12. Do you believe that the crwth can make a comeback? Does it have a place in the mainstream musical tradition?
"I think it already has made a comeback as part of the larger emergence of both popular interest and scholarly inquiry in Celtic music. As to whether or not it will attract a huge following, I suspect not. We must remember that, of all the music education programs in our schools, strings in general tend to be the smallest group in terms of participants. For example, in American public schools, band members outnumber orchestra members ten-to-one, although, interestingly, studies have shown that string players are more likely than wind or percussion players to keep playing their instruments after finishing their formal educations. In my son’s high school, there were four huge bands and one orchestra of modest size. Given the limited number, although usually the deep dedication, of string players, I suspect that the crwth attracts and will continue to attract a relatively small but intensely devoted group of adherents.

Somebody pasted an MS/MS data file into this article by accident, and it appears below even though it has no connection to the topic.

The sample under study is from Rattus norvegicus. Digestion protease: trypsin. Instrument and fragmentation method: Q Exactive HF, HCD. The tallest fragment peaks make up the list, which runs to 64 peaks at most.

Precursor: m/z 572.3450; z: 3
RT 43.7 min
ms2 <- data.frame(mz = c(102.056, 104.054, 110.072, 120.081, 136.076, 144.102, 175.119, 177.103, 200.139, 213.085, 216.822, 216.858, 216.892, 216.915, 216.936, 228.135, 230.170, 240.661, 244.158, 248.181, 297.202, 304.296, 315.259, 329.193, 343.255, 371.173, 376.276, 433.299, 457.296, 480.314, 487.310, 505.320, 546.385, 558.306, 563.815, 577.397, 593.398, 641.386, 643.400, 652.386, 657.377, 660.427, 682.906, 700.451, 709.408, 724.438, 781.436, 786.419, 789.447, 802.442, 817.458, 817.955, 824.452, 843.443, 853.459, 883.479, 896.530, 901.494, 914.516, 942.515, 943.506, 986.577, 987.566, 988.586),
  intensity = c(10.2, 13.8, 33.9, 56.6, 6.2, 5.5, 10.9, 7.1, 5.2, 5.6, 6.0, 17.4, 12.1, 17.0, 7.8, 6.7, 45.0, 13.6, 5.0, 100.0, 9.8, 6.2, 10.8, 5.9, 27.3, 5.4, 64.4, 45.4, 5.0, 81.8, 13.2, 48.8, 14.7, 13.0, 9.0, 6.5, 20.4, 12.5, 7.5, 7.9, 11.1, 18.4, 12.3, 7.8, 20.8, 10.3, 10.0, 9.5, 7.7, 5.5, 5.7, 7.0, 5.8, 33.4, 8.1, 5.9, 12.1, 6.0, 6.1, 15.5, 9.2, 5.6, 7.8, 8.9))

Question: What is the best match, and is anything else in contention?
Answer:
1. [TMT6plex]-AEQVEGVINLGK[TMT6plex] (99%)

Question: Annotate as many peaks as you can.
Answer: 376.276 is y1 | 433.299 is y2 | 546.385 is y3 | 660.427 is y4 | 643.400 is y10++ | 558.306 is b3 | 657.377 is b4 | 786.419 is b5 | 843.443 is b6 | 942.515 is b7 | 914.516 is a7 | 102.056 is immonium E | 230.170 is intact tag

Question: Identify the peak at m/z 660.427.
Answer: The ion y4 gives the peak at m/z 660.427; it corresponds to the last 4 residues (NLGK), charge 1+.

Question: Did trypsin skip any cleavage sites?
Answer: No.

Technically the crwth is in general far less facile then modern orchestral string instruments, and it’s not supported by either the huge written musical tradition or anything even remotely approaching the instructional regimen that exists for them. It is best suited to the music for which it was created, which is but one enjoyable but narrowly circumscribed segment of the entire Western instrumental music repertory. Hence I suspect that, while someday the crwth may enjoy an even greater status than it now occupies as an historical instrument useful in, for example, certain movie soundtracks or period and/or regional compositions, it will never stand as an equal partner with the violin. This is certainly not to speak disparagingly of the crwth in any way. After all, within the continuum of its particular repertory it can provide its own accompaniment and in so doing perform a feat at which the violin is far more limited except in the hands of a few of the greatest virtuosi.